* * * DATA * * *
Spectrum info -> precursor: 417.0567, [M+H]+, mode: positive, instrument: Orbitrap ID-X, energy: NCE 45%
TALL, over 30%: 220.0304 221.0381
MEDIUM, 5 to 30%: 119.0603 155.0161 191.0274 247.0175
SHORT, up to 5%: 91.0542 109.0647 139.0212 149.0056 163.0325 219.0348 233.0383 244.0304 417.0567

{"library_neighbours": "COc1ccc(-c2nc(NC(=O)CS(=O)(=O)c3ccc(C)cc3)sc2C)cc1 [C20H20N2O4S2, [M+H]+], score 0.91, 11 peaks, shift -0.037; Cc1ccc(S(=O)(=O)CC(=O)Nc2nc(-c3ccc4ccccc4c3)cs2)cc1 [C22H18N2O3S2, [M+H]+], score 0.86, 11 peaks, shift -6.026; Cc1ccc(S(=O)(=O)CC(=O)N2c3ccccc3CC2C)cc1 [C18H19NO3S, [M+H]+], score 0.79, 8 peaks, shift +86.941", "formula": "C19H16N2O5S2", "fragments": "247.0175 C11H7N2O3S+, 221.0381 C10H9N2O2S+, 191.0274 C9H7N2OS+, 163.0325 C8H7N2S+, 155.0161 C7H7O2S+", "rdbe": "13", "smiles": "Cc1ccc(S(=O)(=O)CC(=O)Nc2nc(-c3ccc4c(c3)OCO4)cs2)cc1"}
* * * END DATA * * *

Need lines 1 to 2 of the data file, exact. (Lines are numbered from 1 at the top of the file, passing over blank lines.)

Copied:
Spectrum info -> precursor: 417.0567, [M+H]+, mode: positive, instrument: Orbitrap ID-X, energy: NCE 45%
TALL, over 30%: 220.0304 221.0381